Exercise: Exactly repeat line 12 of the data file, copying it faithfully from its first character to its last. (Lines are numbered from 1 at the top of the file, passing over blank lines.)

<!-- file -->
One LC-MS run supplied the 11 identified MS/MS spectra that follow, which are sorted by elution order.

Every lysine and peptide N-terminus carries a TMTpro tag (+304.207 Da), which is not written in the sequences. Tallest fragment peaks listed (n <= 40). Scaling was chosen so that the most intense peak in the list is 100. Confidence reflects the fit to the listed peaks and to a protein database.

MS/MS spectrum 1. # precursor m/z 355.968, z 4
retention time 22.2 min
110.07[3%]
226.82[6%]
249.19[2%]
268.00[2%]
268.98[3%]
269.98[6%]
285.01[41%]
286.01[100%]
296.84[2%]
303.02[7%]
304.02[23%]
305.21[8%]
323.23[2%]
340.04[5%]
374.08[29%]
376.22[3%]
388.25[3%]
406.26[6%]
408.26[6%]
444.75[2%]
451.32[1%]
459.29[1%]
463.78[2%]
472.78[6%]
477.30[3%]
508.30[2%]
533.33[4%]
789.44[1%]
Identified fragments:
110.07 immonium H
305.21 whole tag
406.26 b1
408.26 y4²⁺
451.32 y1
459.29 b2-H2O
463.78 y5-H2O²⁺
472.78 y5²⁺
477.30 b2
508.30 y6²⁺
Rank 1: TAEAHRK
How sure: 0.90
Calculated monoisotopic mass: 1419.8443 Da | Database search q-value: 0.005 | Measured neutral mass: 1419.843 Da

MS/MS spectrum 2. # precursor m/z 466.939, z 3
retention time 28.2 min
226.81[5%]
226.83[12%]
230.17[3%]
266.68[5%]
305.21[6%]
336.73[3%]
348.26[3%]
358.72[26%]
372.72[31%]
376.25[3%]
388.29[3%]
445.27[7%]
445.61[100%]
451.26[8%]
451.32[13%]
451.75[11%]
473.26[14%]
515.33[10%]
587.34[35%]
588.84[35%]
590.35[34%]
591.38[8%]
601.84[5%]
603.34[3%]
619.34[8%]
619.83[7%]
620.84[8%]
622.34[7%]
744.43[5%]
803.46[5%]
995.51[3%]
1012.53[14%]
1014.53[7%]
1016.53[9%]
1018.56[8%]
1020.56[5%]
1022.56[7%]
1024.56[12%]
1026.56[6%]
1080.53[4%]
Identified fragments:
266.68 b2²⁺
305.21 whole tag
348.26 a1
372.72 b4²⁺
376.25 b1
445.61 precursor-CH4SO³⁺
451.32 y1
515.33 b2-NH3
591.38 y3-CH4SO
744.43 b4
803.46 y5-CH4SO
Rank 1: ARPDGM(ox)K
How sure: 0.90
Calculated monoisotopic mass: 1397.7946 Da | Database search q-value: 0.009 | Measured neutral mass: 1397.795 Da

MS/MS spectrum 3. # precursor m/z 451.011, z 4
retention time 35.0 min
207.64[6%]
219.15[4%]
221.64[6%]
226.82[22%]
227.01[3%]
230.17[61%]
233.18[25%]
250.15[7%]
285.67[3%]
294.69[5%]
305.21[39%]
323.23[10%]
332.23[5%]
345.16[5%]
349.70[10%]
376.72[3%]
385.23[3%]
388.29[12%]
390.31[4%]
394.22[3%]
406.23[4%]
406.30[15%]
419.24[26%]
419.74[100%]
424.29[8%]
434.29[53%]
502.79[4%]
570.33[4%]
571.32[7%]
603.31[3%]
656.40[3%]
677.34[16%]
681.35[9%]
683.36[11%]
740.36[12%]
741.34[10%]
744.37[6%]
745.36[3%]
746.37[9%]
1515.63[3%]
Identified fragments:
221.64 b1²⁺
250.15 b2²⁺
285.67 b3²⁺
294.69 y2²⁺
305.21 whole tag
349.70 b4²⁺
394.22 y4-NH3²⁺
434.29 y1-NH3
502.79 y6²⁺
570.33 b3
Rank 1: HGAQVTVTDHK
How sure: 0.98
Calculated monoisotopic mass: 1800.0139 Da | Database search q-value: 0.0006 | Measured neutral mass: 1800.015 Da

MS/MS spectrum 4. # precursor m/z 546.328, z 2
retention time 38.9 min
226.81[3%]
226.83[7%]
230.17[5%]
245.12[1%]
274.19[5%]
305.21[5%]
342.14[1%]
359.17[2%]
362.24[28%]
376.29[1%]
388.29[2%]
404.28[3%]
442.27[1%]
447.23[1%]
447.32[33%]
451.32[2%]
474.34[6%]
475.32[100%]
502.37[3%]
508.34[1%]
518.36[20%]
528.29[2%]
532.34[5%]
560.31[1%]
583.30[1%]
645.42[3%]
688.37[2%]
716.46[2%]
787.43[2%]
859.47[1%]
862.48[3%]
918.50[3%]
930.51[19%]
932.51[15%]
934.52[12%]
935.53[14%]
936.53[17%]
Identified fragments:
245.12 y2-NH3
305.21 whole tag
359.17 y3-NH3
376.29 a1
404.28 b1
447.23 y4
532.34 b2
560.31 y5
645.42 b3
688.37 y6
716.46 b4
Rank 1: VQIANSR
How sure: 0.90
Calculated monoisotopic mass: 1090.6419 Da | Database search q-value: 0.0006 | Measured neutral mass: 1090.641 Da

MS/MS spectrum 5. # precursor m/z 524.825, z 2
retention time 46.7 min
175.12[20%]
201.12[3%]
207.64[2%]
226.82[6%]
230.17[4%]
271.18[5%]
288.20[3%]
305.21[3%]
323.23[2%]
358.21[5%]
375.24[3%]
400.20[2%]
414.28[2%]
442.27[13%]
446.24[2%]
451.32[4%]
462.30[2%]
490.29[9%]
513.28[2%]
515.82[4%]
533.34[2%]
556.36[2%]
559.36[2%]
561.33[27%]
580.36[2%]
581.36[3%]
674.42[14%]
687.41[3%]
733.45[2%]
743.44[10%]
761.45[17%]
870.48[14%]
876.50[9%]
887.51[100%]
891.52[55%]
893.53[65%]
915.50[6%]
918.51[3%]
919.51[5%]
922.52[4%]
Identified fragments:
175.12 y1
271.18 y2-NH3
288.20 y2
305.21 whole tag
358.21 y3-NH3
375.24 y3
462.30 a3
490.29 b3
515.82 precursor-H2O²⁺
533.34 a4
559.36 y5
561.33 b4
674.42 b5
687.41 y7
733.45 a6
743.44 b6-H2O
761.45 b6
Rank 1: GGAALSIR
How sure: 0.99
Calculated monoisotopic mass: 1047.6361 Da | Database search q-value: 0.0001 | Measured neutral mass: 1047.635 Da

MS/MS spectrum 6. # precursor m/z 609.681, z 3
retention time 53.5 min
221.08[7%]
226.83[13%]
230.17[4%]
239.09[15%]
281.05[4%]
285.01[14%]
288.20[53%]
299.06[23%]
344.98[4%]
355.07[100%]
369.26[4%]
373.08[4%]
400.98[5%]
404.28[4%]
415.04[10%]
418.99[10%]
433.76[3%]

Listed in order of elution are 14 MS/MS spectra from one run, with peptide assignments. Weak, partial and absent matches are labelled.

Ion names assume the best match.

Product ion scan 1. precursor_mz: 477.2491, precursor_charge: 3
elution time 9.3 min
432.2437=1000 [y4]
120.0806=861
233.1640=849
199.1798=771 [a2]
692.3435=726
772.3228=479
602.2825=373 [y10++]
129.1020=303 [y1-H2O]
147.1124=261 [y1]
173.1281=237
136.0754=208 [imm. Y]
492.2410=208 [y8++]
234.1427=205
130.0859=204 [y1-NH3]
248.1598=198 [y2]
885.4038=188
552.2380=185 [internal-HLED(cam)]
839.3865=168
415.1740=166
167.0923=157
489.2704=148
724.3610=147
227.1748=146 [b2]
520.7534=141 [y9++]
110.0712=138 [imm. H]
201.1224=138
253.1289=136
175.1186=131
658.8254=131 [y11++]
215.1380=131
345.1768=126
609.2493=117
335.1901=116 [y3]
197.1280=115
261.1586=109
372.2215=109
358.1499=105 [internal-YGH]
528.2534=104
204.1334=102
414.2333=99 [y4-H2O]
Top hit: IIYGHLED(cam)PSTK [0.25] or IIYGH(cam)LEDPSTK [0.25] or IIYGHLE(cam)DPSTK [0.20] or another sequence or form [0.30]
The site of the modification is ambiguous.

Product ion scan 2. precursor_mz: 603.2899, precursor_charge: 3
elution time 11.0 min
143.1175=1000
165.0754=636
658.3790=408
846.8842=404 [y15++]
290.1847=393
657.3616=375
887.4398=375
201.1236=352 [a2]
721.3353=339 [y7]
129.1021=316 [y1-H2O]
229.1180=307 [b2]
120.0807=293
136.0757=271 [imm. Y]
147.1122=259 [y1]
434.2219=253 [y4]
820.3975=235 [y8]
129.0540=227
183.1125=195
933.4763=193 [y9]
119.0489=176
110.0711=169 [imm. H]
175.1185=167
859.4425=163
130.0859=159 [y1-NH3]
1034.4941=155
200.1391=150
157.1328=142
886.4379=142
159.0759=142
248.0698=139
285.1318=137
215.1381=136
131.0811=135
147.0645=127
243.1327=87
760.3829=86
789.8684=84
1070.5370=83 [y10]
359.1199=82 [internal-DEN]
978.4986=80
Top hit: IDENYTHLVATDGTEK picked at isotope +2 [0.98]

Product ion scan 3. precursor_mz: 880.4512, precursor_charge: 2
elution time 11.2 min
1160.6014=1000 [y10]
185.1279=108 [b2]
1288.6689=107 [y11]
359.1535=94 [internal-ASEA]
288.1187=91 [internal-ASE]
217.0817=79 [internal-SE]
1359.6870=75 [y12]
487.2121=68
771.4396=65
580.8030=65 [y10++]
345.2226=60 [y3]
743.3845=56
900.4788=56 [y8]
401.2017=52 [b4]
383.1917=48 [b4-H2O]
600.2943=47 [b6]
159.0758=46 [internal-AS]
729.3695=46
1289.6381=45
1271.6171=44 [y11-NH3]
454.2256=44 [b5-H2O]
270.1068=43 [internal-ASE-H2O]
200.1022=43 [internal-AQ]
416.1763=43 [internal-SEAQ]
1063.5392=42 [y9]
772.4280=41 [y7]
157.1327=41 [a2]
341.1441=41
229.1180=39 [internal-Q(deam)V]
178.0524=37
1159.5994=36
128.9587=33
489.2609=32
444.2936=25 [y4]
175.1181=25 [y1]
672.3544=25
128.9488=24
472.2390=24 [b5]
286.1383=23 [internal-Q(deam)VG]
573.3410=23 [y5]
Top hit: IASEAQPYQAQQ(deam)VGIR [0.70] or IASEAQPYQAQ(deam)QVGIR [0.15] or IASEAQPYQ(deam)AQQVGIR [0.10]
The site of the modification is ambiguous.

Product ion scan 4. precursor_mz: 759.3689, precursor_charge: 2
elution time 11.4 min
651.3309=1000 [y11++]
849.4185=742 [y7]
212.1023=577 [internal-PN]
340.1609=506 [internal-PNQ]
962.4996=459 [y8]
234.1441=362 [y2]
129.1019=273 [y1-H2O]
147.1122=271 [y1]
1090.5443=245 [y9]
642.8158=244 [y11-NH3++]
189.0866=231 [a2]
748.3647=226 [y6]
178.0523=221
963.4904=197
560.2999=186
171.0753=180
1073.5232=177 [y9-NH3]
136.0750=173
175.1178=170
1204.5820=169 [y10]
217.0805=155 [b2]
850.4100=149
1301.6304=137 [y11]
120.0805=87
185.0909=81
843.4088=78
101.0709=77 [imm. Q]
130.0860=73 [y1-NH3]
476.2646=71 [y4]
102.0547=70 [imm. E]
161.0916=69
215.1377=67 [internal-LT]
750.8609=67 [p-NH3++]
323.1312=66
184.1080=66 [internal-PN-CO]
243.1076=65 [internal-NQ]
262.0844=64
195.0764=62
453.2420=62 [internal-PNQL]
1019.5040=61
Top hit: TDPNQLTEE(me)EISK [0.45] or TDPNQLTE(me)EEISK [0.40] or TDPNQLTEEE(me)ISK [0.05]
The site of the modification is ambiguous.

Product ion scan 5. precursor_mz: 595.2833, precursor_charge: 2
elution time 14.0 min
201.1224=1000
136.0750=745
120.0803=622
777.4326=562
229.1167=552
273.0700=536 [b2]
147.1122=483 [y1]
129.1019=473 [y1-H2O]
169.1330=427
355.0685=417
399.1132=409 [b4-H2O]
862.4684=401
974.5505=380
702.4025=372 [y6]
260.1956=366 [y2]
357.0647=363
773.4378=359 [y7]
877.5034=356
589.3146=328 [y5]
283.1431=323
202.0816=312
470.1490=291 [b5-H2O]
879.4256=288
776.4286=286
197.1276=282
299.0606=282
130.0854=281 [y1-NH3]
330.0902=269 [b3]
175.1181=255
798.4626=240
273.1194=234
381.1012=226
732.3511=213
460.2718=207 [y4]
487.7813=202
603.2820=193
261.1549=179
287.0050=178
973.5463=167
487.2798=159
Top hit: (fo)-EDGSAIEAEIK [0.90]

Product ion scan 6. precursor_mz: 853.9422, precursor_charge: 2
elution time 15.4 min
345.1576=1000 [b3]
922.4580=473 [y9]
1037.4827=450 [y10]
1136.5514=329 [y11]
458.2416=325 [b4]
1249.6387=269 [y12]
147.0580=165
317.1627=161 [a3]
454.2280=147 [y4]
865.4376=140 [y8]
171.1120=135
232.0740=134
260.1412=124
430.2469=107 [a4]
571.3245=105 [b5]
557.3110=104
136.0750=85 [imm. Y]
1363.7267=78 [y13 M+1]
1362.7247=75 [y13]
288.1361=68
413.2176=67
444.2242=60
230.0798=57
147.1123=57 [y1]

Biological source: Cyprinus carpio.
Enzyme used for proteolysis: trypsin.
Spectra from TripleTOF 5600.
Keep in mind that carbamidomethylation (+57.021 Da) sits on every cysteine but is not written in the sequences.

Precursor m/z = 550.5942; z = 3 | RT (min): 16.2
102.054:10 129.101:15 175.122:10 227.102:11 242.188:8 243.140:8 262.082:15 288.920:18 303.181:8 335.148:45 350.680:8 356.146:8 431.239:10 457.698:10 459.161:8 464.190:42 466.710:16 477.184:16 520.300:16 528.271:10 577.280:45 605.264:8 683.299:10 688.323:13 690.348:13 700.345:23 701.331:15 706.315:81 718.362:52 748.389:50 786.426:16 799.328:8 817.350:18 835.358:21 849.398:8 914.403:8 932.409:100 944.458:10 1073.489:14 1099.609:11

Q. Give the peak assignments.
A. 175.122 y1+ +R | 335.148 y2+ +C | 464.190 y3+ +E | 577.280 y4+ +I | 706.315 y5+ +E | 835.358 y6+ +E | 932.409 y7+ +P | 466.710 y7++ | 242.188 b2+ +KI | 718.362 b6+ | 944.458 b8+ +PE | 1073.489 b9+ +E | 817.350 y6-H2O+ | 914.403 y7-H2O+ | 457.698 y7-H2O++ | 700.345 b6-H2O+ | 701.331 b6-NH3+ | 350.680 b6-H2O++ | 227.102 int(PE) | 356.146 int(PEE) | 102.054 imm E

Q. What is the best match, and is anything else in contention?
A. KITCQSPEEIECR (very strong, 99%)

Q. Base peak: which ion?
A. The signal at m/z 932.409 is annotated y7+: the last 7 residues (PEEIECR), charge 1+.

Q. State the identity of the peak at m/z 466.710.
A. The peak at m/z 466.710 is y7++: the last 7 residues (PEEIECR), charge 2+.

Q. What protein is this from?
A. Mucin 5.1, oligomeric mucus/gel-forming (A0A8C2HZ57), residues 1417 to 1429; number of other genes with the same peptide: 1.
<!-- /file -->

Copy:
286.01[100%]